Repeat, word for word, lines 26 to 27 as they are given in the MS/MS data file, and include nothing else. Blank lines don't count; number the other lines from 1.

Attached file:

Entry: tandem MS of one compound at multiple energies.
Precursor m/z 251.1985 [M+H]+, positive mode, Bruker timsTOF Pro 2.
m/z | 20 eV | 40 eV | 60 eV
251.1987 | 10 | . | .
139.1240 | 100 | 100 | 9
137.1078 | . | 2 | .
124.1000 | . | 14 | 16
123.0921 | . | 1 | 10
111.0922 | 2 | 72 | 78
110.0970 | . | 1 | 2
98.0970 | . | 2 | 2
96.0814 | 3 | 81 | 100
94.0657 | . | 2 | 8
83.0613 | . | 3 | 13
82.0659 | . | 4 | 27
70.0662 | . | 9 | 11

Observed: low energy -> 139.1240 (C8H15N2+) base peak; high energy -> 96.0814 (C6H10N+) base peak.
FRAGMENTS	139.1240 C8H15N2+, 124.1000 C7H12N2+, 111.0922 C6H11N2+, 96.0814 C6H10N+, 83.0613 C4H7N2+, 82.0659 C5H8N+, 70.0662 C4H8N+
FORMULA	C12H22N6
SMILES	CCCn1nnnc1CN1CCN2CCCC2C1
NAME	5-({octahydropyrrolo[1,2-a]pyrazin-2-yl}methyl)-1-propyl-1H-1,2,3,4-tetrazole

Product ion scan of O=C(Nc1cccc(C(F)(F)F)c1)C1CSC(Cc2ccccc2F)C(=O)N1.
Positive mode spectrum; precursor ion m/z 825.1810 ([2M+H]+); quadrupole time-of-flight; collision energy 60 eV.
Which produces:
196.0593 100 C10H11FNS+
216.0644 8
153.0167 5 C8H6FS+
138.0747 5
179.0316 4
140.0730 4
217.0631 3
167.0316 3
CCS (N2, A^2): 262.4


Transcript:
216.0644 8
153.0167 5 C8H6FS+